Filing for bankruptcy is nothing to feel ashamed of as an individual or business owner. In fact, it is a very common occurrence in Tennessee. According to the Memphis Business Journal, Tennessee has more than double the national bankruptcy rate, at 5.17 filings per 1,000 residents.
Bankruptcy is common in Tennessee for several reasons, primarily because state laws are very friendly toward lenders and creditors.
Reasons for Tennessee’s high filing rate
Data analyses of the bankruptcy rate in Tennessee find one of the most common reasons is the risk of home foreclosure. Most people would rather declare Chapter 13 bankruptcy to repay their debts without losing their homes. The other reason for the high bankruptcy rate is lenders and creditors can get away with charging high interest rates, which puts borrowers at financial risk.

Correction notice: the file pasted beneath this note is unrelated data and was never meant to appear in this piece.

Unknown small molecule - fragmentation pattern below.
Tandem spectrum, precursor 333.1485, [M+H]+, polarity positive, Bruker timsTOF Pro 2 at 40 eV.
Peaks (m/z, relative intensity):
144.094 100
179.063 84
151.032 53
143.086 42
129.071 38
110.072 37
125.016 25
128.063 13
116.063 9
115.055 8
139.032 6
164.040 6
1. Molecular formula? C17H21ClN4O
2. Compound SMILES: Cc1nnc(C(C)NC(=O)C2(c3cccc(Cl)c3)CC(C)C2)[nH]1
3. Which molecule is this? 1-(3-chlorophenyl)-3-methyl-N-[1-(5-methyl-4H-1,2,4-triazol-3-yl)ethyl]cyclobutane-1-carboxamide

A creditor can charge a maximum of 10% interest on loans over $1,000 in Tennessee. Legal limits do not apply, however, if the borrower agrees to more (e.g. 18% interest on a credit card). Creditor-friendly laws can hurt borrowers and lead to immense debt. This contributes to the high number of people declaring bankruptcy in Tennessee.
Common types of bankruptcy in Tennessee
The most common types of bankruptcies are Chapter 7 and Chapter 13. Chapter 7 liquidates the filing person’s assets and uses the profits to pay off outstanding debts. The individual will have a clean slate. If liquidated assets are not enough to cover debts, the remaining debts become discharged in the bankruptcy.
In a Chapter 13 bankruptcy, the filing person arranges a court-approved debt repayment plan. Typical plans last three years, but cannot last more than five (unless with special exceptions). These two bankruptcy filing types are the most common ways to take care of serious debt for people in Tennessee. Anyone struggling to repay credit card debts, car loans or other debts can start fresh by filing for bankruptcy.